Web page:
“I didn’t intend to make work about my Jewish legacy. It just kind of percolated,” says Carolyn Dorfman, choreographer and artistic director of Carolyn Dorfman Dance. Now in its 35th season, Carolyn Dorfman Dance explores a wide range of subjects, including the changing nature of love, the power of the natural world, even the meaning and attraction of tattoos.
Performances are high energy, technically demanding and visually stunning. But it is the stories that are paramount for Dorfman as an artist: “The commonality of the human experience is what really drives me. That idea of connecting to each other on a visceral level.” And for Dorfman, communicating with others starts at the beginning, by understanding and exploring her own place in the world – as the child of Eastern European Jewish immigrants.
Dorfman’s parents survived the Holocaust. Their story has been a powerful example for her, as both person and artist. The ability of her mother and father to reclaim life after the horrors of the Holocaust inspired her from the beginning. As Dorfman puts it, “the survivors have this ability to fall, endure and rise again. And that’s an incredible legacy to leave.”
I spoke to Dorfman by phone at the hospital, where she was visiting with her mother, now 94. She was only 15 when the Nazis turned her world upside down. Yet not only did she survive, she thrived, even after witnessing unspeakable horrors.
What gave her this strength? Dorfman turned to her mother and asked her this question directly. “Because I didn’t want the Nazis to win!” she replied. “Dying here would have given them another victory.”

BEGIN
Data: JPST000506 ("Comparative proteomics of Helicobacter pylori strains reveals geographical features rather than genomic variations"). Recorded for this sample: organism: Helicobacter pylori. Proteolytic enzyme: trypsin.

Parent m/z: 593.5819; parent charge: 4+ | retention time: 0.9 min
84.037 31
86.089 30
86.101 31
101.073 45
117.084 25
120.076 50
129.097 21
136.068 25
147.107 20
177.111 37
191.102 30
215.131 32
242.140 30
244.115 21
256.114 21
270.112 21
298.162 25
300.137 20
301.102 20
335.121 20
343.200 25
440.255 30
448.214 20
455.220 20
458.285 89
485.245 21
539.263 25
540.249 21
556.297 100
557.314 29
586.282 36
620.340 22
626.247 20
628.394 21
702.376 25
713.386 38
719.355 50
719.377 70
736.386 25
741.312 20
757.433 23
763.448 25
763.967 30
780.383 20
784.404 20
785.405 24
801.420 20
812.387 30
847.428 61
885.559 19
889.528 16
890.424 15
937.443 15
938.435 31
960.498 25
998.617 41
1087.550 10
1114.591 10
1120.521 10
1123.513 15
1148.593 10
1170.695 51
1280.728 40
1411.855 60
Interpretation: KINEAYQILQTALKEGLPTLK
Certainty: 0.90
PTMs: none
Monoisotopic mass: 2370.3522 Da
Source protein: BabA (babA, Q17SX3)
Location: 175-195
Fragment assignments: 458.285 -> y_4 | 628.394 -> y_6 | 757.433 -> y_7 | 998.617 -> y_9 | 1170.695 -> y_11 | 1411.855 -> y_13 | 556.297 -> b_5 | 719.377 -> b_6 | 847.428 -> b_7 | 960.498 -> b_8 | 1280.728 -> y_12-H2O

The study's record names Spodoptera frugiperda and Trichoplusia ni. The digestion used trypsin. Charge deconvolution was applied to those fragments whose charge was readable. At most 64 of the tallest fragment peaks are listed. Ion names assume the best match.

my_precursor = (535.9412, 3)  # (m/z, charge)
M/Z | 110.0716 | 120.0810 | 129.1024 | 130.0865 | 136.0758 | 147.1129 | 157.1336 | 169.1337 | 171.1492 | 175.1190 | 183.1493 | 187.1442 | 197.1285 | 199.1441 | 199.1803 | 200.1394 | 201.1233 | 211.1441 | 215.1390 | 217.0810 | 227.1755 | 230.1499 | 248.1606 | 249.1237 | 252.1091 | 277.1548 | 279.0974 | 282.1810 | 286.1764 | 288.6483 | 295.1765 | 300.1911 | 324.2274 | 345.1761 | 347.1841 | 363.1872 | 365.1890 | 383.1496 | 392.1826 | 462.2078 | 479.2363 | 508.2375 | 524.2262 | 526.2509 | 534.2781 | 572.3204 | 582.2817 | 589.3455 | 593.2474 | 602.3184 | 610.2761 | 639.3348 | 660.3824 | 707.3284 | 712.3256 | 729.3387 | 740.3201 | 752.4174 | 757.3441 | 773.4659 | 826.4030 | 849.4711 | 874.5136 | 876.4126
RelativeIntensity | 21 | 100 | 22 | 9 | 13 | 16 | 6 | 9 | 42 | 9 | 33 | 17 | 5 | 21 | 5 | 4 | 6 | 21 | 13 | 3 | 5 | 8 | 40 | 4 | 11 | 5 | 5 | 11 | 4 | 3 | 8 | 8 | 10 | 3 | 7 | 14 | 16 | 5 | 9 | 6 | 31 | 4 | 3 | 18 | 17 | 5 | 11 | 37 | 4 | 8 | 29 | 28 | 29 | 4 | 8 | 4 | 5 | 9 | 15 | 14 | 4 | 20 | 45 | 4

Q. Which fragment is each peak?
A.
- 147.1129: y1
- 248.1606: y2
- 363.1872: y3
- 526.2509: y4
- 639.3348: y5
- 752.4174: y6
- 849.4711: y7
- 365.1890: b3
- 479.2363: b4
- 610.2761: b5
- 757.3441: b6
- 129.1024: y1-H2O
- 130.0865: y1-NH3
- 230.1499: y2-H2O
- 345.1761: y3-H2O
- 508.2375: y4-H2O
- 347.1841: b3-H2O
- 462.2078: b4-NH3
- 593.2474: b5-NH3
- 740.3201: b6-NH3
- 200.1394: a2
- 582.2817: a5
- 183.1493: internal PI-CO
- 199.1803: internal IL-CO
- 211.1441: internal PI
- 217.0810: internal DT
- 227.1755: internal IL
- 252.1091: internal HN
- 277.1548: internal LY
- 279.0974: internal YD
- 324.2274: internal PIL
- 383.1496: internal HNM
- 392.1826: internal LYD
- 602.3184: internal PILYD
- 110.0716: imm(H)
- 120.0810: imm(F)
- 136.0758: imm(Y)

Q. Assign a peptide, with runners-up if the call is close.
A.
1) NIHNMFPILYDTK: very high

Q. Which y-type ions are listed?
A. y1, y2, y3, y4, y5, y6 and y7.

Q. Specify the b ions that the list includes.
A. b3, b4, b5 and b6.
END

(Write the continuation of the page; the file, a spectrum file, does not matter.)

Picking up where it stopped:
Dorfman grew up in a home full of Eastern European traditions, and in a community where she heard stories from an entire generation of survivors. Her work as a choreographer is rooted in her experience as a second generation American, yet it transcends her own individual situation.
“It’s really the story of us all,” she says. “You give an authentic story and people can step into it and find themselves. Art is an incredible window, because there’s room for interpretation.”
Dorfman’s dances focusing on the Jewish experience are loosely grouped in an ongoing series called “The Legacy Project,” including “Tikkun,” “Silent Echoes,” “Echad” and more. Each is an independent work, linked by the theme of the Jewish experience and its ongoing meaning in today’s world.
On February 25, Dorfman’s company of 11 dancers will perform “The Legacy Project: A Dance of Hope” at Monmouth University’s Pollak Theatre. This performance will feature excerpts from “Mayne Mentshn” (My People) including “The Klezmer Sketch,” “American Dream” and “Cat’s Cradle.” Viewers will go on a journey from the old world through WWII, then forward to a new country and a new life. Dorfman describes these dances as honoring where we come from and our uniqueness, while still recognizing that we become part of a larger whole in a new world. In sum, these dances are about the immigrant experience that connects so many of us here in America.
The performance at Monmouth University on Sunday, February 25 at 4 pm will be narrated by Dorfman herself. She often uses projections and the spoken word in connection with music and dance to engage audiences on multiple levels, giving them a richer experience.
A companion exhibit of work by Jacob Landau and a circle of friends influenced by his vision will also be on display. Landau was an artist based in Roosevelt, N.J. who died in 2001. As a very young choreographer, Dorfman and Landau became close friends after meeting at the Artist Teacher Institute. Both were humanists, putting the centrality of the human experience first and foremost.
“The Legacy Project: A Dance of Hope” and “Jacob Landau and His Circle” are both part of the Jewish Cultural Studies Program at Monmouth University. For more information, and to buy tickets, visit the Monmouth University Center for the Arts.